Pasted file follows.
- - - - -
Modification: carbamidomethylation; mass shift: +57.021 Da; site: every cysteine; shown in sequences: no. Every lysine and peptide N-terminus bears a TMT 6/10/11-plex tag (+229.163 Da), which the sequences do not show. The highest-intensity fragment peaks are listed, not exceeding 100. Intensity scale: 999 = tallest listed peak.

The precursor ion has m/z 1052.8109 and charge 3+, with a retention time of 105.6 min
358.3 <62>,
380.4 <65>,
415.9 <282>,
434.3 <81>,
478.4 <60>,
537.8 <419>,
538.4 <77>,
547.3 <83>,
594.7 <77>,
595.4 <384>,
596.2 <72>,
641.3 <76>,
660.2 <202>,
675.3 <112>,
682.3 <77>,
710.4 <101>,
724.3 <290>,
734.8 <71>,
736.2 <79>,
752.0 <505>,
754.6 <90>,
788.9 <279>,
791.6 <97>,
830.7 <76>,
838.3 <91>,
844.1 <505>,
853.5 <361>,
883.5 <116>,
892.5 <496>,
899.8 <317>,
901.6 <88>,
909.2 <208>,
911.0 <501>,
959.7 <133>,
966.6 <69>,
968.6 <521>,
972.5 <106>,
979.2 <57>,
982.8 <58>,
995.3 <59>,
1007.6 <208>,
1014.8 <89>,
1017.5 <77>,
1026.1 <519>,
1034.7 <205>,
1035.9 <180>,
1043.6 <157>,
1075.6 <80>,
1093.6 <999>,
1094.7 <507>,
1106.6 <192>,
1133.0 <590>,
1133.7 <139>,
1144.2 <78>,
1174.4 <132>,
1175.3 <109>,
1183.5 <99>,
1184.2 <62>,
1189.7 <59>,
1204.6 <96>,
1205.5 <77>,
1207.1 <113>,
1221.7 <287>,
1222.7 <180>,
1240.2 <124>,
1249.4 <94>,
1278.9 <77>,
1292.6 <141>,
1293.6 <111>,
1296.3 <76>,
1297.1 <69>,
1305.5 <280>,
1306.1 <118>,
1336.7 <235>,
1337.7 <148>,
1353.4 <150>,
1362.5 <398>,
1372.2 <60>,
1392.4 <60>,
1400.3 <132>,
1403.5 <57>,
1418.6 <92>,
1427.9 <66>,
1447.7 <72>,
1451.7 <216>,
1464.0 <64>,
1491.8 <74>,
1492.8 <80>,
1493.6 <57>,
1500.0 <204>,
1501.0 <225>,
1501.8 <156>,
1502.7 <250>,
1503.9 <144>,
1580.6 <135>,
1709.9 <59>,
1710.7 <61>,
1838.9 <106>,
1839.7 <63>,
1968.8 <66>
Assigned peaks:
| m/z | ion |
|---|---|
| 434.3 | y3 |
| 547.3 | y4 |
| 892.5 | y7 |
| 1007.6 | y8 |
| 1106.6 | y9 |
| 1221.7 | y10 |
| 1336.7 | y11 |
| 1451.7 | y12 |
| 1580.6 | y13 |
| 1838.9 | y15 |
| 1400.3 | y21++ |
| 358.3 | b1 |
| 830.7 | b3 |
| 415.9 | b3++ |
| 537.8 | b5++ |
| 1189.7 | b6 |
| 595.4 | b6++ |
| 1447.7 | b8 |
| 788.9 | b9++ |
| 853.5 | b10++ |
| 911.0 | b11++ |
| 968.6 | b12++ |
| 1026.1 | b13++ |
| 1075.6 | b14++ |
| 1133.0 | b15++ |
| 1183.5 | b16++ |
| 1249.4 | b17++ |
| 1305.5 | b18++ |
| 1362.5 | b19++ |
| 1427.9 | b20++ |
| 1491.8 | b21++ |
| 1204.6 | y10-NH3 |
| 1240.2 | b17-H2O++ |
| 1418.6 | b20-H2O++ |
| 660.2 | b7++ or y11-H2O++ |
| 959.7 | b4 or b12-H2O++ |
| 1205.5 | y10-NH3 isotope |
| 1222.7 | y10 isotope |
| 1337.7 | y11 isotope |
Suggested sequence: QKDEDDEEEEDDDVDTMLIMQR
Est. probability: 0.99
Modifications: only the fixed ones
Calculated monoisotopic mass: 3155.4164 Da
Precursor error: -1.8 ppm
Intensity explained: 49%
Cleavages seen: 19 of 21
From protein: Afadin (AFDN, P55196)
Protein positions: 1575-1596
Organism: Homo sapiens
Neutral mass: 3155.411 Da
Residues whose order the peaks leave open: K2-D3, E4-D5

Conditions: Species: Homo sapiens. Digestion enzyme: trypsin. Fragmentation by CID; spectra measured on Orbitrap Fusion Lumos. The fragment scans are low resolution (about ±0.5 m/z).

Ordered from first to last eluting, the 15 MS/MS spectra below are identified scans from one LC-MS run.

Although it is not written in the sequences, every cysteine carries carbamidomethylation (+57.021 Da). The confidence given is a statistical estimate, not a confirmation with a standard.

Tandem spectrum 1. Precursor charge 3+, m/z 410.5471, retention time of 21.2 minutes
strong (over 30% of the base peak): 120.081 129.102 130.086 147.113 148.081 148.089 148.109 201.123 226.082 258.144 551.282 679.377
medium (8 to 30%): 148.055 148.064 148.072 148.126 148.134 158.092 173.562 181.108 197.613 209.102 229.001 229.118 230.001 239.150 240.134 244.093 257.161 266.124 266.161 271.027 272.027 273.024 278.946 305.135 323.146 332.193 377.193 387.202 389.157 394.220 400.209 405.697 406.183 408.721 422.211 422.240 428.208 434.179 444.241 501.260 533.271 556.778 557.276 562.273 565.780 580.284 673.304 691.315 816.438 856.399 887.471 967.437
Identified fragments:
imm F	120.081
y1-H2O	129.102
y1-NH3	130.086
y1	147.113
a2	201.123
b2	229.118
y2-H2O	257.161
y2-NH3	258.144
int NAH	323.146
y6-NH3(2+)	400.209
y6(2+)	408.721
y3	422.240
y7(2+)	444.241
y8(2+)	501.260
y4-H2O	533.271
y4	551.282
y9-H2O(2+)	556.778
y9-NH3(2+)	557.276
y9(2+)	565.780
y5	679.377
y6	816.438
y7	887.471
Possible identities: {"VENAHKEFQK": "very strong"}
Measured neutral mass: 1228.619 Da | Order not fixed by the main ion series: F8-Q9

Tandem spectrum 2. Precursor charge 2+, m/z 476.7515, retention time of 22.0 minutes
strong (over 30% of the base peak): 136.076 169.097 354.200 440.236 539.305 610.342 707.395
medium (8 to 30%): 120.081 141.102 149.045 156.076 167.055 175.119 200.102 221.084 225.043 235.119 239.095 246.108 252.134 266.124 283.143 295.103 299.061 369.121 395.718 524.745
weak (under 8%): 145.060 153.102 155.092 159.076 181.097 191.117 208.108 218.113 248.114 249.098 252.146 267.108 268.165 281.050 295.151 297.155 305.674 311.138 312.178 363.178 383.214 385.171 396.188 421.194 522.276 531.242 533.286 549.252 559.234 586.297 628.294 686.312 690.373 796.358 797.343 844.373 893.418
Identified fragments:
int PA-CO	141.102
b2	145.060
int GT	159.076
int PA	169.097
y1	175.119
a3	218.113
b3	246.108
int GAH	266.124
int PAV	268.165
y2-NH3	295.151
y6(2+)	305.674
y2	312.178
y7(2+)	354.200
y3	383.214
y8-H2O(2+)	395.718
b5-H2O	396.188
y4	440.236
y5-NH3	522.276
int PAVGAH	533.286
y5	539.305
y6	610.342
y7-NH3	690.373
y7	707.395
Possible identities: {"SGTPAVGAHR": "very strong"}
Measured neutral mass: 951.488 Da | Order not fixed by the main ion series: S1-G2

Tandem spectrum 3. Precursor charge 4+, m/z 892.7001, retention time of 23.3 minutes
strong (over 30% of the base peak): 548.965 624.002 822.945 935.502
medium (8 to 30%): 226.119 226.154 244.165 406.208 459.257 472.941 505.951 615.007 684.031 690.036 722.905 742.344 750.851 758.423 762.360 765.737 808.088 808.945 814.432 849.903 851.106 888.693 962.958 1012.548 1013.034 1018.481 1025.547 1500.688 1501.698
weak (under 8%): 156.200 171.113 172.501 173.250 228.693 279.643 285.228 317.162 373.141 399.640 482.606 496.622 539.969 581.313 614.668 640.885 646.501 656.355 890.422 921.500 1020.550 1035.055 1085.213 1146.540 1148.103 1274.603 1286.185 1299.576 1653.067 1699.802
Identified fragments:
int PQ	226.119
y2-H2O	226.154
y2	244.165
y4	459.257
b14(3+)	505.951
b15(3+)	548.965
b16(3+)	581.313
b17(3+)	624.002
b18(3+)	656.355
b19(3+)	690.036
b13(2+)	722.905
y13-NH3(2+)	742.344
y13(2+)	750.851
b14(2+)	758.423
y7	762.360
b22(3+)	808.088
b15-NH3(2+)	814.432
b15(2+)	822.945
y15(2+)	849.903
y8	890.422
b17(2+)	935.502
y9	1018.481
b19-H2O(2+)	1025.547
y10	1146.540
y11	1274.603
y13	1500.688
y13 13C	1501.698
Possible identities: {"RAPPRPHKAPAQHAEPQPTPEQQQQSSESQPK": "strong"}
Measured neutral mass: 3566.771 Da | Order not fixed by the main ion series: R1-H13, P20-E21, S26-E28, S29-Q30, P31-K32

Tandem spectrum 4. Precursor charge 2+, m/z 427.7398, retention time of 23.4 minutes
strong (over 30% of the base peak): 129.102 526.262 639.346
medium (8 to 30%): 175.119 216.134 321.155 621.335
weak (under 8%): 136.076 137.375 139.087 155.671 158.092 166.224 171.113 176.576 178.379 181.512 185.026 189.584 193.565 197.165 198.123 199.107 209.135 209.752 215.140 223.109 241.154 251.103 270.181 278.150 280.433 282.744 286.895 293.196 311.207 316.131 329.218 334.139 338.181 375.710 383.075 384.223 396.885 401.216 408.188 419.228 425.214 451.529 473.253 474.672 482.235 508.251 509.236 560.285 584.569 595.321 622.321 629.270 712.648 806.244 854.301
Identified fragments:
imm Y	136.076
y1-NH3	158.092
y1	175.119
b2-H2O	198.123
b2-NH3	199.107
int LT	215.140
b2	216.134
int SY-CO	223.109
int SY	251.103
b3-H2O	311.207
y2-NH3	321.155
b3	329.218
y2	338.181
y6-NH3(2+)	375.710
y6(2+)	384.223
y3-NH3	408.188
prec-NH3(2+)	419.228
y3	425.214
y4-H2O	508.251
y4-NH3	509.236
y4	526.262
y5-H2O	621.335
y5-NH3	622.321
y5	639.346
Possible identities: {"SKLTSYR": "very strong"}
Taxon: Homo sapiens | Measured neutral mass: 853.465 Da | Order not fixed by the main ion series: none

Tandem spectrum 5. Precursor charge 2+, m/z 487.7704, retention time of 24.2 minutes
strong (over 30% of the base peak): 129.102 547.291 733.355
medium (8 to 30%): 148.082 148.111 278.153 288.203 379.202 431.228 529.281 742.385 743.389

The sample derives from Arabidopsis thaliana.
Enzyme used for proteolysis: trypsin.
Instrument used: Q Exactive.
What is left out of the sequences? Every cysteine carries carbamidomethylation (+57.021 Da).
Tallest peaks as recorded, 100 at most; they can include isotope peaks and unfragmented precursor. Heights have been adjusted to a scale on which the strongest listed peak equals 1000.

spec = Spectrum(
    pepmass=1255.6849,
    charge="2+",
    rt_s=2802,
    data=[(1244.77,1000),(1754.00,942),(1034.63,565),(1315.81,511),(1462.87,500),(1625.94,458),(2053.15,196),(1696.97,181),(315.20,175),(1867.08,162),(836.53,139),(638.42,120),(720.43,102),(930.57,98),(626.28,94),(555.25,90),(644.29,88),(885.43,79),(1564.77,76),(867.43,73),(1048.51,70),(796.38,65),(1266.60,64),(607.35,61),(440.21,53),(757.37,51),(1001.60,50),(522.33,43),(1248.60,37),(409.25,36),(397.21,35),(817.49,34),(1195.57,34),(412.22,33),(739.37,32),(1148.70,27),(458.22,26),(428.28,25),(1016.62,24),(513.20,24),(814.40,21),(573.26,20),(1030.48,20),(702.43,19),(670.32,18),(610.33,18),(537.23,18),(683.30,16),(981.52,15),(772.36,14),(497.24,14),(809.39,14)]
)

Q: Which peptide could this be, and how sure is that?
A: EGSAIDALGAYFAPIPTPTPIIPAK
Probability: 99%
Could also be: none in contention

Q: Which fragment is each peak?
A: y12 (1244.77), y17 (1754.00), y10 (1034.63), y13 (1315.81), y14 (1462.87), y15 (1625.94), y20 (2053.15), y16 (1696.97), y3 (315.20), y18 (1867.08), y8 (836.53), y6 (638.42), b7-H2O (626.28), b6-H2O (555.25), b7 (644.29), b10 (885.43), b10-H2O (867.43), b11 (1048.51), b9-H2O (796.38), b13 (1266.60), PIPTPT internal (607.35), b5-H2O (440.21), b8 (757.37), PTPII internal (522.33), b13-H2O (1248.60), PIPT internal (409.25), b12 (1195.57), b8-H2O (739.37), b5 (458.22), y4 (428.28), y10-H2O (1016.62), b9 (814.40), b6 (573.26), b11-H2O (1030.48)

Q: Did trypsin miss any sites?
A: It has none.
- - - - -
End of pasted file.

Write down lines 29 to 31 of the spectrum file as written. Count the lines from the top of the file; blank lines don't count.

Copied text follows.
853.5 <361>,
883.5 <116>,
892.5 <496>,